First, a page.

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A Napa Cabernet Game Changer

What will the sale of Schrader Cellars to Constellation Brands mean for Napa's most storied vineyard?
Beckstoffer's parcel of To Kalon has been the foundation of Schrader's success.
Photo by: Greg Gorman
Beckstoffer's parcel of To Kalon has been the foundation of Schrader's success.

Posted: Jun 22, 2017 2:45pm ET

Constellation's purchase of Schrader Cellars last week reset the Cabernet hierarchy in Napa Valley.

Schrader is among the valley's elite, best-known for its top cuvées from Andy Beckstoffer's parcel of Napa's revered To Kalon vineyard, priced at $200 a bottle for the 2014 vintage.

Napa and the rest of the wine world are still digesting the news, and speculation on the sale price has become a popular topic of conversation. Neither side has revealed much on that front, but even if one were to pencil out the value of the inventory acquired versus Schrader's operational expenses, the real wild card is how much value Constellation placed on Schrader's label cachet. We won't know for sure until the sale price is revealed in Constellation's next public report in October.

But the Schrader sale is also a pivotal moment in the story of To Kalon.

Constellation, through its ownership of Robert Mondavi Corp., already owns the largest portion of the historic vineyard in Oakville, roughly 550 acres of the 640 total; grower Andy Beckstoffer owns 89 acres and sells the grapes to more than a dozen wineries making about three dozen total bottlings. 

A source at Constellation said today that the company plans to continue working with Beckstoffer on Schrader's Cabernets from Beckstoffer To Kalon, Georges III and Las Piedras vineyards. But might Constellation add more Schrader To Kalon cuvées from its own holdings?

The Mondavi To Kalon Cabernet grapes currently go to both Robert Mondavi Winery and to Opus One, part of which Constellation also owns. Opus One's annual case production is nearly 10 times the size of Schrader's typical run of about 3,000 cases, and it's also sticker-priced substantially higher than Schrader, at $285 for the 2013. The Mondavi To Kalon bottlings are priced at $155 and have a case run that ranges from 4,000 to 9,000 cases. Like Schrader, Mondavi To Kalon and Opus One each have two vintages in the cellar, 2016 and 2015, and soon a third with 2017, meaning whatever changes might occur with the distribution of the grapes won't likely be decided until 2018.

Nonetheless, the jockeying among winemakers for grapes has begun. Schrader winemaker Thomas Brown is staying on, so he'll remain involved in the grape-selection process for Schrader going forward.

The opportunity for Schrader, now also under the Constellation umbrella, to use Mondavi To Kalon Cabernet is another wild card—it would certainly allow the Schrader brand to increase production.

Schrader is the highest-profile vintner using Beckstoffer grapes, including those from Oakville, Rutherford (Georges III) and St. Helena (Las Piedras), but others that have popularized the Beckstoffer To Kalon name include Paul Hobbs, Tor and Carter.

How the sale of Schrader may impact Napa brand valuation won't be known for some time, but there is no doubt that Constellation's purchase has altered the landscape for Napa Valley Cabernet, especially when it comes to California's grand cru vineyard, To Kalon.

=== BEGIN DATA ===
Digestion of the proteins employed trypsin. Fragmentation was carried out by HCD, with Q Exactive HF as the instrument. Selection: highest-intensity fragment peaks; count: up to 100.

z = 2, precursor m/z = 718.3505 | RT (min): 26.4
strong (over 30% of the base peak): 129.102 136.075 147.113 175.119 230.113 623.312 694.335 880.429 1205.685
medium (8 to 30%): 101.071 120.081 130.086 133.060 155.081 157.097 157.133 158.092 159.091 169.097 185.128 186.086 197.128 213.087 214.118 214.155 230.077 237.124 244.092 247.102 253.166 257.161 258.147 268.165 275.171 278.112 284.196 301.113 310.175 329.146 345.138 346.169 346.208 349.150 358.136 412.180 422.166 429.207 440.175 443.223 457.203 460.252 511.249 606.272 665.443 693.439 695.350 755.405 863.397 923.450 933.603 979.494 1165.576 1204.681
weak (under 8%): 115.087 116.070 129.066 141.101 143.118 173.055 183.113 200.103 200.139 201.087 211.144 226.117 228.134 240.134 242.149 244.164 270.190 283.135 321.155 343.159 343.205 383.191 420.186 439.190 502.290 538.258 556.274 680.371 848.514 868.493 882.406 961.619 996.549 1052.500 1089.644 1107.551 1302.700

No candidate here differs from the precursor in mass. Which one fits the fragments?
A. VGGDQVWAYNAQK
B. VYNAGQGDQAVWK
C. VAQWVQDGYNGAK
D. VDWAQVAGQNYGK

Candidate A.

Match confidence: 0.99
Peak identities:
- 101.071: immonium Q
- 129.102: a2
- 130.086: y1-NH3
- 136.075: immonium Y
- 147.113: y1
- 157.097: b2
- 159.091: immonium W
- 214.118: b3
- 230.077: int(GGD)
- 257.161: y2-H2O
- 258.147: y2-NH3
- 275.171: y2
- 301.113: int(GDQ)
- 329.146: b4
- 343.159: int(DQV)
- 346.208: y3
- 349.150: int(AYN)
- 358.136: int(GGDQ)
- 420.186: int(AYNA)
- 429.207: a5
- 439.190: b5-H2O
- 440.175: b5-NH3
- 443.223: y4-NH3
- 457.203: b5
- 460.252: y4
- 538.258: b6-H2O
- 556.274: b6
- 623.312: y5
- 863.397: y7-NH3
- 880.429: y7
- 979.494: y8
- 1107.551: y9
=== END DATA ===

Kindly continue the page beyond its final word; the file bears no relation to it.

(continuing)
Jamie Sherman
Sacramento —  July 11, 2017 2:43pm ET
The recent sale of both Ovid and Schrader has left me confused and somewhat leery of these wines in the future. They were the stalwart gems of my cellar. It's difficult for me to believe that the status quo with regards to vineyards and production will continue under new leadership and that the wine I have loved for so many years will remain untarnished. For the time being, I am hanging on to hope but may consider other pastures at the site of increased commercialism or dilution of the product. On the flip side, I suppose a shake up of my wine cellar could lead to new discoveries.
Mr Steve Kaplan
Walnut Creek —  July 16, 2017 5:19pm ET
Your recent article about 1968 and the impact of that vintage has compelled me to write. I too grew up in Anaheim graduating from KHS in 1975 and UCI in 1979. At my graduation, my girlfriend's father presented me with a bottle of wine (knowing that I had progressed beyond Mateus and Lancers). He owned a soil fumigation company that serviced many of the state's growers. The bottle was a 1968 Robert Mondavi Cabernet Unfined. Well, some well worn years later, I still have the bottle! Knowing that it has been stored in less than optimal settings, I keep it along with my early Duckhorn merlots and assorted Napa bottlings from back then that a student with limited funds but a growing palate could afford. I was fortunate enough to be treated to several tastings of that 1968 Mondavi as it graced several dinners at my then girlfriends house. Her father has since passed, and she and I remain friends. More than anything, that wonderful, unfined cabernet introduced me to the incredible new world of (Napa) wine. As my three children grow up and go off to college, I am hoping to provide them with a similar life altering experience. Thanks for sharing!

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